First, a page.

Richard of Jamestown - James Otis

Arrival at Chesapeake Bay

When the day had fully dawned, and the fleet stood in toward the noble bay, between two capes, which were afterward named Cape Henry and Cape Comfort, Captain Smith directed me to go on deck, in order to keep him informed of what might be happening.

He told me there was no question in his mind but that we were come to the mouth of Chesapeake Bay, where it had been agreed with the London merchants we were to go on shore.

Standing at the head of the companionway, but not venturing out on deck lest I should be sent to some other part of the ship, and thus be unable to give my master the information which he desired, I looked out upon what seemed to me the most goodly land that could be found in all the wide world.

[Illustration] from Richard of Jamestown by James Otis

Trees there were of size fit for masts to the king's ships; flowers bordered the shore until there were seemingly great waves of this color, or of that, as far as eye could reach, and set within this dazzling array of green and gold, and of red and yellow, was a great sea, which Captain Smith said was called the Chesapeake Bay.

We entered for some distance, mayhap three or four miles, before coming to anchor, and then Master Wingfield, Captain Gosnold, and Captain Newport went on shore with a party of thirty, made up of seamen and gentlemen, and my master, who had not so much as stretched his legs since we sailed from Martinique, was left in his narrow cabin with none but me to care for him!

I had thought they would open the box containing the instructions from London, before doing anything else; but Captain Smith was of the mind that such business could wait until they had explored sufficiently to find a place where the new town might be built.

It was a long, weary, anxious day for me. The party had left the ship in the morning, remaining absent until nightfall, and at least four or five times every hour did I run up from the cabin to gaze shoreward in the hope of seeing them return, for I was most eager to have the business pushed forward, and to know whether my master's enemies were given, by the London Company, permission to do whatsoever they pleased.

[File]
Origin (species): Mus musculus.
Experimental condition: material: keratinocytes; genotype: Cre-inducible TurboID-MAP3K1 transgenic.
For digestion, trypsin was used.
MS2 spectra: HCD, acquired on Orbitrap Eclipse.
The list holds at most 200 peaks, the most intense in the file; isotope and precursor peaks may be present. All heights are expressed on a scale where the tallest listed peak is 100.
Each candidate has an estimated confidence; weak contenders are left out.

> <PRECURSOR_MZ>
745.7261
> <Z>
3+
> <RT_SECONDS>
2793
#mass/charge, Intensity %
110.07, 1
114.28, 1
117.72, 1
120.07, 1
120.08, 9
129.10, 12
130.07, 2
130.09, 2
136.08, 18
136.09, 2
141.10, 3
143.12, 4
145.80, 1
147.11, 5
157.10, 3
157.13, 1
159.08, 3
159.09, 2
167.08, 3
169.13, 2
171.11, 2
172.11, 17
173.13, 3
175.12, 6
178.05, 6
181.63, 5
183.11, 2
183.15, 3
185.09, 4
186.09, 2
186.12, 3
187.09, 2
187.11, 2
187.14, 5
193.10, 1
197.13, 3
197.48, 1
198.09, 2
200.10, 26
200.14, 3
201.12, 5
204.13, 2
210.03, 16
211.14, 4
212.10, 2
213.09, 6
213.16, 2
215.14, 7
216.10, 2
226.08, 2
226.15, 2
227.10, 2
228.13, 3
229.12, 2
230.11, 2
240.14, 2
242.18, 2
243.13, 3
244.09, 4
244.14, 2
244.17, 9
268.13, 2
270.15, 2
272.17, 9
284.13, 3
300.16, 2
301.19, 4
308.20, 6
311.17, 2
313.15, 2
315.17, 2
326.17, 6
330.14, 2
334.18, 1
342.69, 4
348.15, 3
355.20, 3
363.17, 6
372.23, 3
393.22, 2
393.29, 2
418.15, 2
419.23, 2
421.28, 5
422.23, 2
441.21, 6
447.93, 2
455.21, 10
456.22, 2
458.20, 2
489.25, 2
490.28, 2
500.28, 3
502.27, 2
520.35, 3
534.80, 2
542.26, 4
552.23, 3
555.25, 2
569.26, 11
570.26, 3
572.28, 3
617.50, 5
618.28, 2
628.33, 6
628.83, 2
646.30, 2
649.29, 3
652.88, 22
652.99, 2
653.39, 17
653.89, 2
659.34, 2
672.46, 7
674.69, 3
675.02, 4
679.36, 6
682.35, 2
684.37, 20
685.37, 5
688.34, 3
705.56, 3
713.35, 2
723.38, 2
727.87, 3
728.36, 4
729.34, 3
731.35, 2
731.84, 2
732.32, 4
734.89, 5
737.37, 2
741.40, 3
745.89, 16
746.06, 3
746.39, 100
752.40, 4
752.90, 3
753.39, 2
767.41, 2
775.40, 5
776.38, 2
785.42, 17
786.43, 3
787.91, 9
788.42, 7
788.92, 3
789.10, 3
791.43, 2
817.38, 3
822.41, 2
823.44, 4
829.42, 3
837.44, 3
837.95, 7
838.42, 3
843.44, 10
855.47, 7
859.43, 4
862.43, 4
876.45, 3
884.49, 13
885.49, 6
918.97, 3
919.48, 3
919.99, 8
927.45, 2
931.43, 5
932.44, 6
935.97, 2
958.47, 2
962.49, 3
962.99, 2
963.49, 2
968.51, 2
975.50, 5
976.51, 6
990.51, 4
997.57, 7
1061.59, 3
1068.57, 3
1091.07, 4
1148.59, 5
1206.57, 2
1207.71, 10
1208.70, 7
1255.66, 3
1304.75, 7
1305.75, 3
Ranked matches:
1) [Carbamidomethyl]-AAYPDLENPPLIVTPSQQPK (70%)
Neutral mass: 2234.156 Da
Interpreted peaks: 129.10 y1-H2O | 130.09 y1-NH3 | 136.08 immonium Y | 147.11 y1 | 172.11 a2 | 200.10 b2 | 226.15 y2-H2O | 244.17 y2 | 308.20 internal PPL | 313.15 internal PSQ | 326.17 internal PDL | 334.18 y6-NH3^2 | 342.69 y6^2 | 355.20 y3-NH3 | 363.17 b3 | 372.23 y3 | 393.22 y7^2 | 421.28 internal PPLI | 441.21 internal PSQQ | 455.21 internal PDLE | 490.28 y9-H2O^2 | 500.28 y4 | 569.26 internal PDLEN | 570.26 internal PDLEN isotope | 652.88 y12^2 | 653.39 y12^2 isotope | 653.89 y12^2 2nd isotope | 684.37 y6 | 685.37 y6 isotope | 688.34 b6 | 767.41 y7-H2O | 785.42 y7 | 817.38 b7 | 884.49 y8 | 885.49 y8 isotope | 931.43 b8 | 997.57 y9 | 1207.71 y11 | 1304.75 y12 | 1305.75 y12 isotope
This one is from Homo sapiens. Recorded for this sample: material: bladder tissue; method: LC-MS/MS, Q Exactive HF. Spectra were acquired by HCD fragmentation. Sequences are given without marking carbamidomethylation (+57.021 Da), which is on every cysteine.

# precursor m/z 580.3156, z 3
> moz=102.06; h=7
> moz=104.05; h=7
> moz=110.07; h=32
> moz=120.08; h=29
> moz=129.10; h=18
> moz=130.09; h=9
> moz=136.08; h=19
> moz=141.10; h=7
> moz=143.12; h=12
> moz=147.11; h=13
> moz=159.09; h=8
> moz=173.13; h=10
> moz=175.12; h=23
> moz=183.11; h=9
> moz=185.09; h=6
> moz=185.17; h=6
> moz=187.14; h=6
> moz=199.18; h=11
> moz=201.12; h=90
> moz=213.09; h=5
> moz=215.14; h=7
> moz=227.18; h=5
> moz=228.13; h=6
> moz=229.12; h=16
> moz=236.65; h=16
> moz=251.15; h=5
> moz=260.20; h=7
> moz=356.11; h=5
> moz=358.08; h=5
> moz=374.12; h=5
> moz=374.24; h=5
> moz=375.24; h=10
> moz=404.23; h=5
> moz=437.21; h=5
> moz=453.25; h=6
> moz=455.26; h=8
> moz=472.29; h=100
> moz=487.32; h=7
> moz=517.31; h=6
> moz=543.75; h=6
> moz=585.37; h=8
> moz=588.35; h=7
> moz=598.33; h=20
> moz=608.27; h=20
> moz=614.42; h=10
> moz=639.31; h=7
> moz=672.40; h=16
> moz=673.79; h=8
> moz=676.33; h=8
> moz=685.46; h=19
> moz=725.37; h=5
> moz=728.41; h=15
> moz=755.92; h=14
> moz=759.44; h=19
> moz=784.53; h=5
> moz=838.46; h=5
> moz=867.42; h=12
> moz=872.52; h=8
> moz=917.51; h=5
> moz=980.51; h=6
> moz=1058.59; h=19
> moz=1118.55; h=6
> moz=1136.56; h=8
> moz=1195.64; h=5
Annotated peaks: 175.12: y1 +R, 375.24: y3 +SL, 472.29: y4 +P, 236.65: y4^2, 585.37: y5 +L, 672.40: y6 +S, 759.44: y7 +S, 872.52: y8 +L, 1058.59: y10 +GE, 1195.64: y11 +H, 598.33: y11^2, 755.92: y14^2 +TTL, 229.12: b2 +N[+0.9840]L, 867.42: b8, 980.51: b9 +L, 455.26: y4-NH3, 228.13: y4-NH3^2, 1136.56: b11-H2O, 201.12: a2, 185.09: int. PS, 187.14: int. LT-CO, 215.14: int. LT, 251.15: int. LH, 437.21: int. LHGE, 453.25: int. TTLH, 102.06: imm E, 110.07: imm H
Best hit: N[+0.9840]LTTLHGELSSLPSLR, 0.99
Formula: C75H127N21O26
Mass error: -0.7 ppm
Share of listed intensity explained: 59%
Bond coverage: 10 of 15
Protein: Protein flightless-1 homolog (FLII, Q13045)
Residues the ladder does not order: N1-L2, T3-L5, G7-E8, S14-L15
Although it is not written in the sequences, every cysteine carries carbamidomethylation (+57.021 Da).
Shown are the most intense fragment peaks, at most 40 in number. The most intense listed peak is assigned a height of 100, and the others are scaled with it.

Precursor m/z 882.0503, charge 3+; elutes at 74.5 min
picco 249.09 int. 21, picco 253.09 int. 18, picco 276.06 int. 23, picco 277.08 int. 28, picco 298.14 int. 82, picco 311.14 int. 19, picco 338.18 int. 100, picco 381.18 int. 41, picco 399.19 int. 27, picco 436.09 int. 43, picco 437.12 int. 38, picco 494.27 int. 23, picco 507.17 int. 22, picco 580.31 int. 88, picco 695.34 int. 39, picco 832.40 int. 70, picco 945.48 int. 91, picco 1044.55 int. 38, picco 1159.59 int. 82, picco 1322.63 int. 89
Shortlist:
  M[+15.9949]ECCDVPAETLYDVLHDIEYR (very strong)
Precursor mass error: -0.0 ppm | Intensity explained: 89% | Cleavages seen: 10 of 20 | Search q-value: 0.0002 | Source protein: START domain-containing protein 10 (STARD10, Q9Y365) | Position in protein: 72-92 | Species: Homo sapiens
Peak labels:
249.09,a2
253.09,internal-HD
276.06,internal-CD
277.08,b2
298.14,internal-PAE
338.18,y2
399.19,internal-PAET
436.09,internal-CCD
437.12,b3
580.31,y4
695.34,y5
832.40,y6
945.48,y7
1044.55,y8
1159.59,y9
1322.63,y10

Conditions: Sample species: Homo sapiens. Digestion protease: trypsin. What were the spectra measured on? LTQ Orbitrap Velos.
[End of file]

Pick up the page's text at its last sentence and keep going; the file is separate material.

Front Matter

Who I am
Left Alone in the World
An Idle Boy
Captain Smith Comes to London
Meeting Captain Smith
Captain Smith Speaks to Me
Plans of the London Company
The Vessels of the Fleet
How I Earned my Passage
When the Fleet Set Sail
The Voyage Delayed
Nathaniel's Story
We Make Sail Again
The First Island
Captain Smith Accused
Captain Smith a Prisoner
I Attend My Master
Several Islands Visited
A Variety of Wild Game
The Tempest
The New Country Sighted
The Leader Not Known
Arrival at Chesapeake Bay
An Attack by the Savages
Reading the Company's Orders
Captain Smith on the Council
Smith Remains Aboard
Exploring the Country
People Land from the Ships
Captain Smith Proven Innocent
We Who were Left Behind
Baking Bread without Ovens
Unequal Division of Labor
Building a Home of Logs
Keeping House
Lack of Cleanliness
Cave Homes
The Golden Fever
Ducks and Oysters
Roasting Oysters
Leaning to Cook
The Sweet Potato Root
A Touch of Homesickness
Master Hunt's Preaching
Neglecting the Future
Surprised by Savages
Strengthening the Fort
Sickness and Death
Smith Gains Authority
Disagreeable Discipline
Signs of Rebellion
Second Proclamation
Building a Fortified Village
Trapping Turkeys
A Crude Kind of Chimney
Cooking a Turkey
Candles or Rushlights
The Visit of Pocahontas
Captain Kendall's Plot
Death of Captain Kendall
Captain Smith's Expedition
An Exciting Adventure
Taken Before Powhatan
Pocahontas Begs for Smith
Captain Smith's Return
A New Church
Captain Newport's Return
A Worthless Cargo
Condition of the Colony
Captain Newport's Return
Gazing at the Women
Hunt Brings Great News
Captain Newport's Instructions
The Story of Roanoke
The Crowning of Powhatan
Preparing for the Future
Stealing Company Goods
What the Thieving Led To
Fear of Famine
The Unhealthful Location
Gathering Oysters
Sturgeon for Food
Turpentine and Tar
Making Clapboards
Providing for Children
Dreams of the Future
A Plague of Rats
Treachery During Smith's Absence
Captain Smith's Speech
The New Laws
The Accident
Captain Smith's Departure
The "Starving Time"
Our Courage Gives Out
Abandoning Jamestown
Lord De la Warr's Arrival
The Young Planters